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  • act!

    I'm curious if anyone else is using Act! with the Getting Things Done system.
    My company wants everyone to use Act!. It is a special version for the mortgage industry. But I'm not sure how I can use it in the Getting Things Done system.
    There are several projects I need to be working on, but I feel disorganized in my thoughts and what my next actions are. I've slipped in using the GTD method because I don't have a tool that I constantly use to work the system. I've been writting down my next actions as more of a task list on a 3x5 card, which I remember him saying to not do.

    I'm looking forward to a new year of new organization with GTD refresh.

    Thanks,
    Kim

  • #2
    ACT and GTD

    Kim,

    I implemented my version of GTD with ACT 6. I had problems with Outlook crashing, so I finally got rid of it and use ACT for E-mail, Contacts, Tasks & Calendar. I use Evernote for webclippings and miscellaneous stuff and Franklin Covey PP for XP as an outliner (my company had already bought it so I thought I should use it for something!), and I'm trying out Do-Organizer. I haven't tried out the latest versions of ACT because there seemed to be so many problems with them, but it might be easier to do than what I did with mine.

    I set up additional users like @ To Do, @ Calls, @ research, etc... then when I assign a task to a contact record I change the "Scheduled For" to the appropriate category. When I want to see all the things in @ Calls for example, in the task list I just select that user. Since I am the only one using ACT and not on a network this works the best for me.

    You can also set up Groups as @ Calls, etc. and enter the group as you are making a task, then when checking out the groups list it will bring up those items. My company is small so it's been pretty easy to maintain this way, I think it would also work if there were tons of information as in a bigger company also.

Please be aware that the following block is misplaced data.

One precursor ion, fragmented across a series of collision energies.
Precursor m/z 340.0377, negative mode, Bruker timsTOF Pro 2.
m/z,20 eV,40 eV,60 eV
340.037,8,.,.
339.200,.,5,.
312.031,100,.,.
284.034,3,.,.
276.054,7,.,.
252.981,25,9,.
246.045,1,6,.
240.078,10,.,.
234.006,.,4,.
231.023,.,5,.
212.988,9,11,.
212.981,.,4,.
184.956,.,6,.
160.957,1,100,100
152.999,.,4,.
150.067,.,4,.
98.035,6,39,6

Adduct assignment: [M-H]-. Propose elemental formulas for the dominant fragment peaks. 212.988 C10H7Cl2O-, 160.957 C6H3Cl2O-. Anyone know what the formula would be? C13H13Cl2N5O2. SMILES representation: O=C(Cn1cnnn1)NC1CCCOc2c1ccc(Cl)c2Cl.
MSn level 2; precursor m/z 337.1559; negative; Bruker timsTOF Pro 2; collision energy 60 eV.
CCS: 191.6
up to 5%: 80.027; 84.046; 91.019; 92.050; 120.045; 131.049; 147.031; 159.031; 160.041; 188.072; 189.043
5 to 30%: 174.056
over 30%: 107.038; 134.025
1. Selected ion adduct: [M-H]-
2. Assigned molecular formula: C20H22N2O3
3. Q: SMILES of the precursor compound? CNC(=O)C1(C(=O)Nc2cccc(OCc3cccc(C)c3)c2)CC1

For projects I set up a Group for each project also. Then I tag all the people involved in the project in that group and the activities associated with it.

    There is a thread on the Gadgets & tools section of the forums that has some other ideas on using ACT with GTD that you might find helpful also.

    Patty F.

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    • #3
      Originally posted by lifeprint
      My company wants everyone to use Act!. It is a special version for the mortgage industry. But I'm not sure how I can use it in the Getting Things Done system.
      Don't get stuck on thinking that you need to do GTD exactly this way or that way, and do not get stuck thinking that if you have to use Act! for contacts and calendar, that you have to put your lists in there also. Many people have their contacts in a laptop or PDA, their appointments in a paper bound calendar, and their lists on stacks of 3 by 5 cards. This is ok. David says to put your "stuff" from inside your brain into a "trusted system". That system could be Act! for contacts and calendar, and paper or 3x5 cards for your projects and next actions. Whatever is comfortable to you.

      So, find out what you have to use Act! for in your company and do that, and then figure out what works for you for the other parts of GTD.

      Now, the other thing you asked about.

      I think it is ok for you to write task lists on 3 by 5 cards, if each card contains a separate sub-project where there is a specific sequence that those tasks should be completed in. If you have five things that you would do for one sub-project, that you would do in a specific order, in a specific location, or with a specific set of tools, then that is a task list.

      David is against the typical to do list that contains unrelated items, no next actions, general terms that can not be done, and apply to several different locations.

      One 3x5 card could be @officephone/smith-properties/1600-Ave-House/telephone-calls and then a list of calls in order that you need to make for that specific sub-project.